Rare Book Monthly

Articles - September - 2004 Issue

InFORMing an Audience—Poetry on the 'Net

0917

Susquehanna Quarterly ( www.susquehannaquarterly.org) is a widely respected online magazine for formalist poetry.



by Renée Magriel Roberts

To begin with a quick question, how many of you have a "favorite poem" that you can quote at least some portion of from memory? Most of you? I thought so. And I'd be willing to bet good money that in virtually every case this particular poem is rhymed and metrical. Good poetry sings to us, and memorable poetry sings very well indeed. The human brain seems to be wired for rhythm, for beat, for meter. It always has been, and this doesn't, on the evidence, seem to be changing.

So what happened? How did it come to be that the vast bulk of poetry published and reviewed and lionized in "serious" magazines and anthologies in the latter three fourths of the 20th century is poetry written in "open forms"? How did it happen that one of the core subjects of a formal education, poetry and prosody (the structure of poetry) fell by the wayside? How did we end up with vast quantities of irregular, unmelodic "verse" that (based on sales figures) nobody much wanted to read swamping all our publications and choking the popular lifeblood of the poetic impulse in the reading public?

That's a huge topic, and not one that can be easily explored in an essay of this length, or indeed of any length. Still, one thing's clear -- poetry took a strange turn in the twentieth century, and doing so it lost the confidence of its erstwhile readership. Vers Libre, Concrete Poetry, Imagist Poetry, L-a-n-g-u-a-g-e Poetry, and various other subsets of "experimental" verse became the accepted norms of poetic expression in English, with the impetus of the academic establishment and without the consent of the reading public, and poetry became a bad joke to most otherwise-educated readers. "I like to read, but I'm not good with poetry; I don't understand it," became a commonplace.

In the meanwhile, a significant core group of highly-talented poets who chose to write in relatively traditional forms and metrics were essentially pushed off to the sidelines, ignored by the academic and publishing establishment both. This was not only occurring with "form"; a certain, hugely-influential genre of traditional poetry, the Narrative Poem, was also getting extremely short shrift at the hands of the various schools of "modernism." In other words, not only were we being offered up very few ballads, villanelles, sonnets, and the like; we were no longer seeing works of the type exemplified by, say, "The Divine Comedy" or Pushkin's "Eugene Onegin", a great novel-in-verse.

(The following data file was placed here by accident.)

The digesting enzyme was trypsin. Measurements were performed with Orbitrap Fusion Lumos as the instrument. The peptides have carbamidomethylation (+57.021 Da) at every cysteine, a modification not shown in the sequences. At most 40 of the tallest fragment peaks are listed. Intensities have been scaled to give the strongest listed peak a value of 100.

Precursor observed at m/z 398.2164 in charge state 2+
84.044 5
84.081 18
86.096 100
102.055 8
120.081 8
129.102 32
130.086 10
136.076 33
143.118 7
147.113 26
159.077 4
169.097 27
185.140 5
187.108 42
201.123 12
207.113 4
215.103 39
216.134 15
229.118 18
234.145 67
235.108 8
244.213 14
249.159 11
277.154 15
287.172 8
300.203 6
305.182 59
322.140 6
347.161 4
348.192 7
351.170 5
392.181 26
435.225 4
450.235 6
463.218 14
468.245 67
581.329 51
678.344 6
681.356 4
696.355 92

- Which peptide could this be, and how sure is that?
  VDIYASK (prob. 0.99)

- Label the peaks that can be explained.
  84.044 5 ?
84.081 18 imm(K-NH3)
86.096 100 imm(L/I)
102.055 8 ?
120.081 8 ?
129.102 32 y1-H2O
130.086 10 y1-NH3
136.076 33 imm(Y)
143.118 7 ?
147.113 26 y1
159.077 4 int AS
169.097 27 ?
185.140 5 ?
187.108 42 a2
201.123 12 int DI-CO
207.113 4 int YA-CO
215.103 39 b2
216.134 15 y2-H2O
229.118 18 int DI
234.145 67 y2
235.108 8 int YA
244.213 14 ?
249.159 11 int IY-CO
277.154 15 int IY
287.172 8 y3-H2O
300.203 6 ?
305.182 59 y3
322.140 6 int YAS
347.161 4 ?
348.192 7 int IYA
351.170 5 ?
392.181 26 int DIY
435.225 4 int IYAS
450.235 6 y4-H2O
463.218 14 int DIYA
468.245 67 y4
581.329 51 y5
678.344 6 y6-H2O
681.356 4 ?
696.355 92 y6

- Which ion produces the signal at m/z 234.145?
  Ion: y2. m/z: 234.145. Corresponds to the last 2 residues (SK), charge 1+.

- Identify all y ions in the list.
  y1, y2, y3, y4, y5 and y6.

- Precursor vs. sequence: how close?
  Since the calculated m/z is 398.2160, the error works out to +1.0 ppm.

Rare Book Monthly

  • <center><b>Arader Galleries<br>April Auction<br>April 4, 2020</b>
    <b>Arader Galleries, Apr. 4:</b> MITCHELL, John (1711-1768). A Map of the British and French Dominions in North America. Copperplate engraving with original hand color. London, 1755. $250,000 to $350,000.
    <b>Arader Galleries, Apr. 4:</b> AUDUBON, John James (1785 - 1851). Brown Pelican (Standing), Plate 251. Aquatint engraving with original hand color. London, 1827-1838. $175,000 to $225,000.
    <b>Arader Galleries, Apr. 4:</b> AUDUBON, John James (1785 - 1851). Fish Hawk or Osprey, Plate 81. Aquatint engraving with original hand color. London: 1827-1838. $100,000 to $150,000.
    <center><b>Arader Galleries<br>April Auction<br>April 4, 2020</b>
    <b>Arader Galleries, Apr. 4:</b> GONZALES DE MENDOZA, Juan (1545 - 1618). <i>The Historie of the great and mightie kingdome of China…</i> London, 1588. $100,000 to $150,000.
    <b>Arader Galleries, Apr. 4:</b> VERBIEST, Ferdinand (1623-1688). [World Map] Kun-Yu Ch'uan-Tu. Engraved twelve sheet map with vertical sections joined to form six sheets. Korea, Seoul, c. 1860. $100,000 to $150,000.
    <b>Arader Galleries, Apr. 4:</b> SANGGI, Chong (1678-1752). Korean Atlas. Manuscript map on mulberry bark paper. C. 1750-1790. $100,000 to $150,000.
    <center><b>Arader Galleries<br>April Auction<br>April 4, 2020</b>
    <b>Arader Galleries, Apr. 4:</b> AUDUBON, John James (1785 - 1851). Ivory-billed Woodpecker, Plate 66. Aquatint engraving with original hand color. London, 1827-1838. $80,000 to $120,000.
    <b>Arader Galleries, Apr. 4:</b> AKERMAN, Anders (1721-1778). & AKREL, Frederik (1779-1868). Pair of Celestial and Terrestrial Globes. Stockholm, c. 1800. 23 inch diameter, each. $60,000 to $100,000.
    <b>Arader Galleries, Apr. 4:</b> BENNETT, Lieut. William Pyt (d. in action, 1916). AN IMPORTANT AND APPARENTLY UNPUBLISHED SERIES OF GELATIN SILVER PHOTOGRAPHS OF LHASA AND TIBET TAKEN DURING THE CELEBRATED YOUNGHUSBAND MISSION OF 1904. $60,000 to $80,000
  • <b>Swann Auction Galleries:</b> Abraham Lincoln, <i>Emancipation Proclamation by the President of the United States,</i> pamphlet, 1862. $10,000 to $15,000.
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    <b>Swann Auction Galleries:</b><br>E. Simms Campbell, <i>A Night-Club Map of Harlem,</i> in inaugural issue of Manhattan, 1933. $10,000 to $15,000.
    <b>Swann Auction Galleries:</b> Papers of the comedian Nipsey Russell, including a letter from MLK, 1929-2000. $6,000 to $9,000.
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    <b>Swann Auction Galleries:</b><br><i>The Black Panther: Black Community News Service,</i> 44 issues, San Francisco, 1967-1971. $3,000 to $4,000.
    <b>Swann Auction Galleries:</b> Ernest Withers, <i>I Am A Man, Sanitation Workers Strike,</i> silver print, 1968. $5,000 to $7,500.
    <b>Swann Auction Galleries:</b> <i>March For Freedom Now!,</i> poster for the 1960 Republican Convention. $4,000 to $6,000.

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